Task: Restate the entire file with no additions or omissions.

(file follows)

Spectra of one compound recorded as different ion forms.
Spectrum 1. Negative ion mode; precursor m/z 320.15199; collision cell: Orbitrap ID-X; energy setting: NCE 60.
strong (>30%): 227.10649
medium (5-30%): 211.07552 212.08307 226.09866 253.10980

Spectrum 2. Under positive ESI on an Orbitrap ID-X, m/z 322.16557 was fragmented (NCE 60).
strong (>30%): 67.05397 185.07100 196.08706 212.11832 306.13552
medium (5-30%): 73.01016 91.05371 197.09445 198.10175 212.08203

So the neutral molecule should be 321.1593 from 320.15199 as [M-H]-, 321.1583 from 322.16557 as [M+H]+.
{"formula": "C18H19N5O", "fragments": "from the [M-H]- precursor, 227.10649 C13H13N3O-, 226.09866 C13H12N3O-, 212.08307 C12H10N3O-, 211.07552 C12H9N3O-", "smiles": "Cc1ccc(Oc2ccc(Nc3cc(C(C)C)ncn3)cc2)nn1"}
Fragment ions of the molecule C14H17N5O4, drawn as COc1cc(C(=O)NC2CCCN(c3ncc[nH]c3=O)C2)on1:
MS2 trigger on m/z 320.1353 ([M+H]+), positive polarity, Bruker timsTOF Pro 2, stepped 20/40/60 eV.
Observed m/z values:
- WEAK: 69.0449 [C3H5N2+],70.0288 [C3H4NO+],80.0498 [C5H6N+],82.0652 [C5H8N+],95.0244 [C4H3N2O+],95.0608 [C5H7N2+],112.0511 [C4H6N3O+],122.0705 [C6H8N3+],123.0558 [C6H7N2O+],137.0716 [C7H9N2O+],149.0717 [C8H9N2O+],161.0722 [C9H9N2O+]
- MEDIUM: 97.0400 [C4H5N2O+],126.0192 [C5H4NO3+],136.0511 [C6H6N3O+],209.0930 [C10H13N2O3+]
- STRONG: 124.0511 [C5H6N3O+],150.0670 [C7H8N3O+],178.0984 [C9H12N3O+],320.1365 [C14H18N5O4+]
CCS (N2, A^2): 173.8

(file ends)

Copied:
Spectra of one compound recorded as different ion forms.
Spectrum 1. Negative ion mode; precursor m/z 320.15199; collision cell: Orbitrap ID-X; energy setting: NCE 60.
strong (>30%): 227.10649
medium (5-30%): 211.07552 212.08307 226.09866 253.10980

Spectrum 2. Under positive ESI on an Orbitrap ID-X, m/z 322.16557 was fragmented (NCE 60).
strong (>30%): 67.05397 185.07100 196.08706 212.11832 306.13552
medium (5-30%): 73.01016 91.05371 197.09445 198.10175 212.08203

So the neutral molecule should be 321.1593 from 320.15199 as [M-H]-, 321.1583 from 322.16557 as [M+H]+.
{"formula": "C18H19N5O", "fragments": "from the [M-H]- precursor, 227.10649 C13H13N3O-, 226.09866 C13H12N3O-, 212.08307 C12H10N3O-, 211.07552 C12H9N3O-", "smiles": "Cc1ccc(Oc2ccc(Nc3cc(C(C)C)ncn3)cc2)nn1"}
Fragment ions of the molecule C14H17N5O4, drawn as COc1cc(C(=O)NC2CCCN(c3ncc[nH]c3=O)C2)on1:
MS2 trigger on m/z 320.1353 ([M+H]+), positive polarity, Bruker timsTOF Pro 2, stepped 20/40/60 eV.
Observed m/z values:
- WEAK: 69.0449 [C3H5N2+],70.0288 [C3H4NO+],80.0498 [C5H6N+],82.0652 [C5H8N+],95.0244 [C4H3N2O+],95.0608 [C5H7N2+],112.0511 [C4H6N3O+],122.0705 [C6H8N3+],123.0558 [C6H7N2O+],137.0716 [C7H9N2O+],149.0717 [C8H9N2O+],161.0722 [C9H9N2O+]
- MEDIUM: 97.0400 [C4H5N2O+],126.0192 [C5H4NO3+],136.0511 [C6H6N3O+],209.0930 [C10H13N2O3+]
- STRONG: 124.0511 [C5H6N3O+],150.0670 [C7H8N3O+],178.0984 [C9H12N3O+],320.1365 [C14H18N5O4+]
CCS (N2, A^2): 173.8